However, if the mother or father have a listless look – for example because they are constantly ignoring the child because of the cell phone – then babies as young as four months start to avoid the view.
The BLIKK media study showed: If the media consumption is strikingly high among parents, feeding and falling asleep disorders in babies are far more common – a first indication of a binding disorder.
“Infants need to be close to their parents and make eye contact. This is irreplaceable, among other things, to help build basic trust, ”says an expert.
A young mother looks at her cell phone in the S-Bahn, while her baby in the stroller looks in vain. In the playground, parents sit on the bench and are busy with their cell phones instead of looking at the three-year-old who applauds them from the slide. In the fast food restaurant, a toddler is sitting on the high chair and would like to give Papa a crushed french fry if it weren’t absorbed by the cell phone. These are everyday scenes, unfortunately normal.
According to experts, the consequences for the development and loyalty of young children are significant. In the so-called still face experiment, for example, researchers asked the mother to stop reacting to her baby with a suddenly petrified face. The result: The babies got very stressed and tried to get the mother’s attention again by kicking, waving their arms and finally crying.
“A constant look at the smartphone could trigger similar reactions. Infants could resign because the liveliness of the facial expressions is missing and the smartphone is permanently geared towards it, ”write Swiss researchers, including Agnes von Wyl, in the essay“ The view of the infant – disturbed by smartphones? ”
Von Wyl is doing research at the Zurich University of Applied Psychology (ZHAW) and has just completed a study entitled “Smart Start” to support this hypothesis. “The main question is whether the smartphone use of the parents has an impact on the parent-child interaction and thus on the development of the child – especially the bond,” she says. According to her, the data is currently being evaluated and the first results will be published in the next few weeks. The Smart.Baby study, which deals with a similar topic, was started at the Early Life Care Institute in Salzburg.
The adult caregiver is there physically, but not mentally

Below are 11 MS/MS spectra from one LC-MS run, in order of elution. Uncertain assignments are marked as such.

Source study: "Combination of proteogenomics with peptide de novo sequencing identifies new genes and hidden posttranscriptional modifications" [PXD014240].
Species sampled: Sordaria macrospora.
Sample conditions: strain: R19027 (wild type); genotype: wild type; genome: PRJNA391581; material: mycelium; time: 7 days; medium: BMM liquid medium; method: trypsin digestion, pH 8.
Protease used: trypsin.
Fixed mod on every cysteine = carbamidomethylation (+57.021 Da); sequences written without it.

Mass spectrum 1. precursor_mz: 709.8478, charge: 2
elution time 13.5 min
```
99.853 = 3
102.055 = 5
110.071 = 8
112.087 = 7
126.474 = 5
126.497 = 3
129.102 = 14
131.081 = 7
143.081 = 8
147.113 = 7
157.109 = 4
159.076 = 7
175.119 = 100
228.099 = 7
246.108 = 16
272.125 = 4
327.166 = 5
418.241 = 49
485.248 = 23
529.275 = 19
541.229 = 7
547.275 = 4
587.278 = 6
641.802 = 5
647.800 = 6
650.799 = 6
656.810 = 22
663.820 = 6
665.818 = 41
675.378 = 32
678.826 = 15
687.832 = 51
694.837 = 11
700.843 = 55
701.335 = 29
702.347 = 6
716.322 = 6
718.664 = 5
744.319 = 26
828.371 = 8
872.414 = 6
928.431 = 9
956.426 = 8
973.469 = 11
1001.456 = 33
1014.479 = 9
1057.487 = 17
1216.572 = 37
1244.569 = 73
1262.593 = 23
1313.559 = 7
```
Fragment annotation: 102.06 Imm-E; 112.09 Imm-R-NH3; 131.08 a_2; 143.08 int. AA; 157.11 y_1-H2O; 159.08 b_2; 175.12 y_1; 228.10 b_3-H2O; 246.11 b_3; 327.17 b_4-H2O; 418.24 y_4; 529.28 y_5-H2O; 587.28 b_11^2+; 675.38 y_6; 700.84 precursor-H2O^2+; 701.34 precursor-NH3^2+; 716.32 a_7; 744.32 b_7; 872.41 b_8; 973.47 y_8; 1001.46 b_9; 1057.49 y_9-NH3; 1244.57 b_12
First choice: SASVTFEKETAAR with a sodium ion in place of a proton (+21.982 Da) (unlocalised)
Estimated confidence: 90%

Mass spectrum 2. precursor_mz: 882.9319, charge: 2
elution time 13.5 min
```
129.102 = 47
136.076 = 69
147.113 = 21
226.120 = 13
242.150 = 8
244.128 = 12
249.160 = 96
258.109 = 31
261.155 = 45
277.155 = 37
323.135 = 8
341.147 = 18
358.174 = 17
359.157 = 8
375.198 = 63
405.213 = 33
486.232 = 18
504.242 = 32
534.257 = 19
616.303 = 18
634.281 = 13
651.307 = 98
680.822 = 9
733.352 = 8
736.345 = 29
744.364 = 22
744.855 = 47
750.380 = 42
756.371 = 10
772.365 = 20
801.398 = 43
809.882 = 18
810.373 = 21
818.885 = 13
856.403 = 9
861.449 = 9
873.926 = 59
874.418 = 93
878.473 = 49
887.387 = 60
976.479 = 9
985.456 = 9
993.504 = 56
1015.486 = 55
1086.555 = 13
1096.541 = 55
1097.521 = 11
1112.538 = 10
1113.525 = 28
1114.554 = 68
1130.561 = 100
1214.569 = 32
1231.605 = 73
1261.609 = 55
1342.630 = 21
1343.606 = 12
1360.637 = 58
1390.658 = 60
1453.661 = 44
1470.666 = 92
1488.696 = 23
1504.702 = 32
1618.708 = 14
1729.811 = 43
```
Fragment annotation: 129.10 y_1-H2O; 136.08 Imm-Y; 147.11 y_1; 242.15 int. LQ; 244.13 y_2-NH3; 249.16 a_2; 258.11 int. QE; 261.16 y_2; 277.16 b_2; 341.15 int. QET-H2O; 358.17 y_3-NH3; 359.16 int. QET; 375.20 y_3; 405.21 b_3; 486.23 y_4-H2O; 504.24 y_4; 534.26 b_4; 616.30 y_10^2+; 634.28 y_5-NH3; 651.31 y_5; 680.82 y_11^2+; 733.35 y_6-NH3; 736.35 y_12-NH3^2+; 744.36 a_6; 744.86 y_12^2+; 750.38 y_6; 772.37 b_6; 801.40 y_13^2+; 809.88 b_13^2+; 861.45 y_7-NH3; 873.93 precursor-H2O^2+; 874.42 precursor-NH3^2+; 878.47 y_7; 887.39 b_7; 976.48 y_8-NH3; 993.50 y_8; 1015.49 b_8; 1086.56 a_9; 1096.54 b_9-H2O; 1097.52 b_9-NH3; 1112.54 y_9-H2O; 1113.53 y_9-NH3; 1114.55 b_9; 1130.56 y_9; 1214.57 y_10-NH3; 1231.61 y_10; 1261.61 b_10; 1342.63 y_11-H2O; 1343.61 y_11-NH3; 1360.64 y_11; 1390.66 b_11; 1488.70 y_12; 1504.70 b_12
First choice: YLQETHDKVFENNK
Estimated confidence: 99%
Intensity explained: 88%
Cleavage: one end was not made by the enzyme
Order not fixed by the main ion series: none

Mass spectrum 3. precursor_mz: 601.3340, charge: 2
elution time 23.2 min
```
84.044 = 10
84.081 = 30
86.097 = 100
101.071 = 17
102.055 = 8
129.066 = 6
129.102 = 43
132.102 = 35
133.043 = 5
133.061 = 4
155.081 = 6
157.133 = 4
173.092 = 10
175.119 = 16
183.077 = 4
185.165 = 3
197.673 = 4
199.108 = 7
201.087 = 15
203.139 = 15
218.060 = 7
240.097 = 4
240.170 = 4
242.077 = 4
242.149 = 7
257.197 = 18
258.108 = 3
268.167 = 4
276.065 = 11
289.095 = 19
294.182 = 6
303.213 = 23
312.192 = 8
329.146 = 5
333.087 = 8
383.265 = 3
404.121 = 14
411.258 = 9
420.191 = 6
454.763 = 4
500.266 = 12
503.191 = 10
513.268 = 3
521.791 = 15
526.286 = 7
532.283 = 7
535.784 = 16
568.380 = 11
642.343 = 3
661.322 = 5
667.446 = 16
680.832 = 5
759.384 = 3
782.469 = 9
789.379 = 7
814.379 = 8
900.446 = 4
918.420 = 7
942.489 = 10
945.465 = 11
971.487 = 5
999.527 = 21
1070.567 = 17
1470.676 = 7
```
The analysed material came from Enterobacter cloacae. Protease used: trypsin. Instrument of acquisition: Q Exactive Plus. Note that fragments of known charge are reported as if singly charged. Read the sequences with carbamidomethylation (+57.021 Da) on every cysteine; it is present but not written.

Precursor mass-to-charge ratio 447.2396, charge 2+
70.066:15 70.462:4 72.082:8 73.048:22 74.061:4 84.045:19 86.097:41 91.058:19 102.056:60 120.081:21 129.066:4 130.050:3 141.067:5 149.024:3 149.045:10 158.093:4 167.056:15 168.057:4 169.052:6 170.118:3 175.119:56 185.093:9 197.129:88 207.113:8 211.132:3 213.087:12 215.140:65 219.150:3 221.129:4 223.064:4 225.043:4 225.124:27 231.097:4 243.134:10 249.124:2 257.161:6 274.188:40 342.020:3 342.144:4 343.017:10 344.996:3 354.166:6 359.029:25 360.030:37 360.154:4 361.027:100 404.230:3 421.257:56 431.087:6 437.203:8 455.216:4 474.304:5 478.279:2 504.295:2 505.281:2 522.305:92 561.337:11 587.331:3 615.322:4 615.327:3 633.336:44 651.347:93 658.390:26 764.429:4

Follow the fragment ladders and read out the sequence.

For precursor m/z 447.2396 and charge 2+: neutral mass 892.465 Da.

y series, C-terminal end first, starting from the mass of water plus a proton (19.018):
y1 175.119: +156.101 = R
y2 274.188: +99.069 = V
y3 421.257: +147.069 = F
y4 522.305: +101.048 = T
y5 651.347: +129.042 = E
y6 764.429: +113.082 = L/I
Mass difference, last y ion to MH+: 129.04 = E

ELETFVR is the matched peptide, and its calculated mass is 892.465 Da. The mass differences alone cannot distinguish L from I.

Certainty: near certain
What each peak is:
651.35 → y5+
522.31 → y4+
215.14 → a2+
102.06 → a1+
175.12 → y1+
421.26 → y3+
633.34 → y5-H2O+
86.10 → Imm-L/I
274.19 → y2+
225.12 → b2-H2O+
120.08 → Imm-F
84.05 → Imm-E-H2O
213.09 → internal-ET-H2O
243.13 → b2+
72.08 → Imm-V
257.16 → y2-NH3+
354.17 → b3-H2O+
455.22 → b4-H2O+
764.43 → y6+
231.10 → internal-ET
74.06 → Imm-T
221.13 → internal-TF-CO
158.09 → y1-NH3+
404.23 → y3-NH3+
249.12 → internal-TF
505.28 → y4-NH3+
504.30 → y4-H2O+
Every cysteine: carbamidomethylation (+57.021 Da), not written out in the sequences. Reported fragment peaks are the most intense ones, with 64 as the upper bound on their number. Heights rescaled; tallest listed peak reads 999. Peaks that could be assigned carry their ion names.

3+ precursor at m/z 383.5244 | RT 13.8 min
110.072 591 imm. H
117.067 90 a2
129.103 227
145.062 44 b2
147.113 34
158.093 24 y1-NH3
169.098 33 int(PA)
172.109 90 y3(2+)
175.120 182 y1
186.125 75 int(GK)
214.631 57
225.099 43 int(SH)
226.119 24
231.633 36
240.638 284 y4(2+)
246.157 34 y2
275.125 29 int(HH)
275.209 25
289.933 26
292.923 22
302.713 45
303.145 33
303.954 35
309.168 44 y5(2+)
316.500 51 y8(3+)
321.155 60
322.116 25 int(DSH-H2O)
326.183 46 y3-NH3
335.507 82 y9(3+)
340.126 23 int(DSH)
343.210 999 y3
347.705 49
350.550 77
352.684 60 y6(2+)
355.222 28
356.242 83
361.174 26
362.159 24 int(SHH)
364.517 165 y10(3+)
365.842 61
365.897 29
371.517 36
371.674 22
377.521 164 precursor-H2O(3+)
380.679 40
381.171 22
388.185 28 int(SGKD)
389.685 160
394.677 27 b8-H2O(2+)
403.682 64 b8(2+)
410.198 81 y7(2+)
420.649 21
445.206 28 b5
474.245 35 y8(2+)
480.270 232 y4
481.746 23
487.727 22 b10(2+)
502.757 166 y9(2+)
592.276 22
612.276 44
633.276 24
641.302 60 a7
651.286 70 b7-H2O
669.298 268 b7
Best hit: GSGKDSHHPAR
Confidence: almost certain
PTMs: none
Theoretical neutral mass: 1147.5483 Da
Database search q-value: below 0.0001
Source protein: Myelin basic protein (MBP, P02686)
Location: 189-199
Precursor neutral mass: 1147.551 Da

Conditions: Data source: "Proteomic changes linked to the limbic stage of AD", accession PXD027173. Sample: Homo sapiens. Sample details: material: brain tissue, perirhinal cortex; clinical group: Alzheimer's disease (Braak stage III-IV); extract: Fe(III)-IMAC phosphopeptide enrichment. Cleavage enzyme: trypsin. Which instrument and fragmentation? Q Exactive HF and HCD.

Otherwise, it looks like studies with the scientist Sabina Pauen mau. But one thing is clear for the developmental psychologist at Heidelberg University: “If the child has a secure bond, they always look for contact,” she says. However, if the mother or father have a listless look – for example because they are mentally ill or are constantly ignoring the child because of the cell phone – then at the age of four months you can see that these children are avoiding the view. “They learn, ‘It’s uncomfortable if the mother doesn’t look back, so I prefer not to look,’” explains the researcher. “Even very small children then resign.”
Till Reckert, pediatrician and media officer in the professional association of pediatricians (BVKJ) sees it similarly. “The young children experience something that they presumably do not understand: the adult caregiver is there physically, but not mentally.” In his own words, he has “worries when the generation who are used to cell phones very early today become parents.” the cell phone has “grown”, the more it hinders the presence necessary for the child rearing of the next generation.
The BLIKK media study presented in May 2017 already warned: “If the media consumption of children or parents is strikingly high, pediatricians will find abnormalities that are well above average.” care for the baby – a first indication of a binding disorder.
“Children who grow up far from the media can do something with the smallest things”
The Federal Center for Health Education (BZgA) recommends that children up to three years of age have no access to screen media at all – “I would definitely agree,” says BVKJ expert Reckert. In his practice, he observes small patients who show strenuous, disorganized behavior and are hard to deal with. “But children who grow up a little further away from the media can do something with the smallest things,” he says.
Parent bashing is far from Reckert. He doesn’t think much of posters such as “Have you already played with your child today?” That the Stuttgart Ministry of Social Affairs presented last year. This stigmatizes parents and is not helpful. However, it is problematic if parents use a smartphone to immobilize their child. Even small children are literally bewitched by the device. “It’s easy to handle. But it is not good for them. ”
Possible consequences: impaired concentration, lack of empathy, deficits in attention development
Rainer Riedel, Director of the Institute for Medical Economics and Medical Health Services Research in Cologne and co-author of the BLIKK study, also emphasizes: “Infants need to be close to their parents and keep them in touch. This is irreplaceable, among other things, to build up basic trust, ”he says. “The ubiquitous access to digital media is the largest in vivo experiment that has ever taken place. We currently don’t know how that could affect us humans in 20 or 30 years. ”
What to do? “The topic is totally underestimated, we absolutely need clarification,” says Pauen. Like Riedel, she also suggests that expectant parents are made aware of the issue by gynecologists and midwives during pregnancy. Otherwise, the children may later experience poor concentration, lack of empathy or deficits in developing attention. “And only when it’s too late will the parents come to the pediatrician.”